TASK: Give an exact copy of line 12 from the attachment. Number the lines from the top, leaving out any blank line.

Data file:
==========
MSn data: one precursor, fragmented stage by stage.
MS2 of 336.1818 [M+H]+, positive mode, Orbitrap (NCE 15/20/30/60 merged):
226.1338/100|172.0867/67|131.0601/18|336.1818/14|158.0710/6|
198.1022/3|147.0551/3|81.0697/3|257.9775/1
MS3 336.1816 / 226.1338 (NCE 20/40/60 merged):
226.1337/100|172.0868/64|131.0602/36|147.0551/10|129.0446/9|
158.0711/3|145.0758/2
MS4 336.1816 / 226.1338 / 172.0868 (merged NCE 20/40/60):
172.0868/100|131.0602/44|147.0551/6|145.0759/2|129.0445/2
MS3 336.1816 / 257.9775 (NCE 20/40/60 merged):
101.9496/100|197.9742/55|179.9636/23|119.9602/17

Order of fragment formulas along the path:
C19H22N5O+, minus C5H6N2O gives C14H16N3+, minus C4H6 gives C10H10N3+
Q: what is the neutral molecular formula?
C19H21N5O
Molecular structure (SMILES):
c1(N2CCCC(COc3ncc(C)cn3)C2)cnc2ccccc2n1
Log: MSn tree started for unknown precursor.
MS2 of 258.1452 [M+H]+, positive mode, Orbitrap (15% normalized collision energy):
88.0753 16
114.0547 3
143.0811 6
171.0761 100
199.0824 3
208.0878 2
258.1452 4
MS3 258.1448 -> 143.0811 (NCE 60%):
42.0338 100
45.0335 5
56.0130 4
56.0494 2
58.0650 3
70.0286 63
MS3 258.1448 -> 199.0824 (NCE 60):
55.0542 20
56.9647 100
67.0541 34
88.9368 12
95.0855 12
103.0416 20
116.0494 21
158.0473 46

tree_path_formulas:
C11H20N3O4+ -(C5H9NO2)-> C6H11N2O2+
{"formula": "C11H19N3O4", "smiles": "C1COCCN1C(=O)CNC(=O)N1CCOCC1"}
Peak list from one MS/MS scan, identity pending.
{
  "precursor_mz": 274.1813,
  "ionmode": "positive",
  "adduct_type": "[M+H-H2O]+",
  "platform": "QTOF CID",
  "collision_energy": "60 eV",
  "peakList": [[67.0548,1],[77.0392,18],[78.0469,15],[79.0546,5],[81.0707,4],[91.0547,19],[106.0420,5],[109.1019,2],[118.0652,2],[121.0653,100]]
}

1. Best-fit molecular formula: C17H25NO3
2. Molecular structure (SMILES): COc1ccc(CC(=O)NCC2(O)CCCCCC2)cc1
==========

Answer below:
Order of fragment formulas along the path: